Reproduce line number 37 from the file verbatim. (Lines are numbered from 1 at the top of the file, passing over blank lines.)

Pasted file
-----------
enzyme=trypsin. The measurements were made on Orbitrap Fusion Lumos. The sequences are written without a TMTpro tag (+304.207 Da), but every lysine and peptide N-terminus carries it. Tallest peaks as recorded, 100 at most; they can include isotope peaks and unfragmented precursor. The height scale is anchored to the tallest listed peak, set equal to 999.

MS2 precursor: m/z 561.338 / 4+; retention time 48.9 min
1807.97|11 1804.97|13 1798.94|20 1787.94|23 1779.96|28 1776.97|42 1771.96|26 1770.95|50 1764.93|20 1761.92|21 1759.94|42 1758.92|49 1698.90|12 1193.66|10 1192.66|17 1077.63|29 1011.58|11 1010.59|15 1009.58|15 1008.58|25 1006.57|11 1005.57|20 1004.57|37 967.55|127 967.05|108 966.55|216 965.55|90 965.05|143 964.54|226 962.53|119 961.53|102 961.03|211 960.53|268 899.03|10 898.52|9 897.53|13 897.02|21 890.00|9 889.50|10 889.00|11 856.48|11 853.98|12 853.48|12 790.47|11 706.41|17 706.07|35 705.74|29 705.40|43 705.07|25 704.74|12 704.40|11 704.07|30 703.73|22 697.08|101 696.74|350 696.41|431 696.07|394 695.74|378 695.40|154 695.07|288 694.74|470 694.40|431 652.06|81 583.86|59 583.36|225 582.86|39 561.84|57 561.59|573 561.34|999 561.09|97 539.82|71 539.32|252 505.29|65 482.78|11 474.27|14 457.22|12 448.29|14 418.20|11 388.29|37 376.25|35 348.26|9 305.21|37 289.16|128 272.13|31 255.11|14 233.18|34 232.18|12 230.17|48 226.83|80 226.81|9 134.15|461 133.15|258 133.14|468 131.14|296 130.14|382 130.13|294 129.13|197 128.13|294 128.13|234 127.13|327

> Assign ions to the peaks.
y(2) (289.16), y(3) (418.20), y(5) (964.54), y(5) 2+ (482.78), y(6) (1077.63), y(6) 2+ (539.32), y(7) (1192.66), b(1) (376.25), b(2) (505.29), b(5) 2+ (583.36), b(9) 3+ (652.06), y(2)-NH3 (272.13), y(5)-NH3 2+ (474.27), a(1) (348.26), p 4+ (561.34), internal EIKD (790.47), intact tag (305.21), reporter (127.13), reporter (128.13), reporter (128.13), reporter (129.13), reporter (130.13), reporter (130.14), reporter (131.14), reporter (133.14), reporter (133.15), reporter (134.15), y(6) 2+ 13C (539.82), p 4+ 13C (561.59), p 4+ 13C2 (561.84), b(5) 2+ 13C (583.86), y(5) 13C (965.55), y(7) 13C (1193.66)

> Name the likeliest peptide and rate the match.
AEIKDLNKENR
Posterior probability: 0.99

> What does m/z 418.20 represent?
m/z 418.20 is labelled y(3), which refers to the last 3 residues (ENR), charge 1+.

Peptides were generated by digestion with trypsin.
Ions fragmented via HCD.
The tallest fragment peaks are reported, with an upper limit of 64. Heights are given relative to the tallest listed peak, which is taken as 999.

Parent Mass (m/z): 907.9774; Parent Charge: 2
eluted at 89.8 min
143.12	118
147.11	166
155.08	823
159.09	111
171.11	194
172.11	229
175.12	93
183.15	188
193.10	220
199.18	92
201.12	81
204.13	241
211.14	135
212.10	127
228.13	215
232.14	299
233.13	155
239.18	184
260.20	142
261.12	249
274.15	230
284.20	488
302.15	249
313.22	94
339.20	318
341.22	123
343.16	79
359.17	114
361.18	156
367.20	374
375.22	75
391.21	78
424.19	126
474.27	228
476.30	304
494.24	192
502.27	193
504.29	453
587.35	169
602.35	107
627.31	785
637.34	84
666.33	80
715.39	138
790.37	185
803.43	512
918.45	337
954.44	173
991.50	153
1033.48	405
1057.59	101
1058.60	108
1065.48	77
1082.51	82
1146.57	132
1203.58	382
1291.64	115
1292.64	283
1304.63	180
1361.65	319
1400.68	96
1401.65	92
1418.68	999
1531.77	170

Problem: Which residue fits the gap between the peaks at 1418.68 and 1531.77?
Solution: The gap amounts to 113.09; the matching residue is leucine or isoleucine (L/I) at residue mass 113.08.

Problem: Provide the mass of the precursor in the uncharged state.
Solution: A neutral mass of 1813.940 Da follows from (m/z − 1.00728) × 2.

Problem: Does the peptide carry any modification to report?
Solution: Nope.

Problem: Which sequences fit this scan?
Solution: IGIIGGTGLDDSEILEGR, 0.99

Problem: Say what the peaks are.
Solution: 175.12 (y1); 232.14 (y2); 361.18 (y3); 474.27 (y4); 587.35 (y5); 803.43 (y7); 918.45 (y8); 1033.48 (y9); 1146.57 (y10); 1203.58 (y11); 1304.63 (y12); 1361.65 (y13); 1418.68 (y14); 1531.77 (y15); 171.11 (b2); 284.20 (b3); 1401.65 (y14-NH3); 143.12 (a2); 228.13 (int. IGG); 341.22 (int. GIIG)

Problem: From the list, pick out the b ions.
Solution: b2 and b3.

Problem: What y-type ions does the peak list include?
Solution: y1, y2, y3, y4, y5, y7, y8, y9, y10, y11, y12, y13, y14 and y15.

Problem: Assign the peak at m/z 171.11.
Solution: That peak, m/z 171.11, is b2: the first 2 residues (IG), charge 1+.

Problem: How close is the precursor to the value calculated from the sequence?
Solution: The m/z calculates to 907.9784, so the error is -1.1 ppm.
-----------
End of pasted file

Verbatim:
284.20	488